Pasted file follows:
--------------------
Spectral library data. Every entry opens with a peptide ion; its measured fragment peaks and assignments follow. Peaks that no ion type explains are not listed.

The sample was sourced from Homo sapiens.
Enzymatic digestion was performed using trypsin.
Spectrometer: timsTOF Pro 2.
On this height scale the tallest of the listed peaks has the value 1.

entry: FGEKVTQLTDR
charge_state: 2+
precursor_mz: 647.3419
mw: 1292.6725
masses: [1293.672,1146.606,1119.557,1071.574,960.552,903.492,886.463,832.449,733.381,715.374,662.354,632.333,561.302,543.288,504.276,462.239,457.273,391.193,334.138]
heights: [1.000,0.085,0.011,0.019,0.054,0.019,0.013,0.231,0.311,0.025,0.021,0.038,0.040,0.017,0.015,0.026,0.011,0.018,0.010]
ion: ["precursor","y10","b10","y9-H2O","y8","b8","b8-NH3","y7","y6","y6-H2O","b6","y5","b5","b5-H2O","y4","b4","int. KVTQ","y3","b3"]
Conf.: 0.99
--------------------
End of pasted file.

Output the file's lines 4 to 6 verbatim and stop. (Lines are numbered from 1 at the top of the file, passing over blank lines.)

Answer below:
Spectrometer: timsTOF Pro 2.
On this height scale the tallest of the listed peaks has the value 1.

entry: FGEKVTQLTDR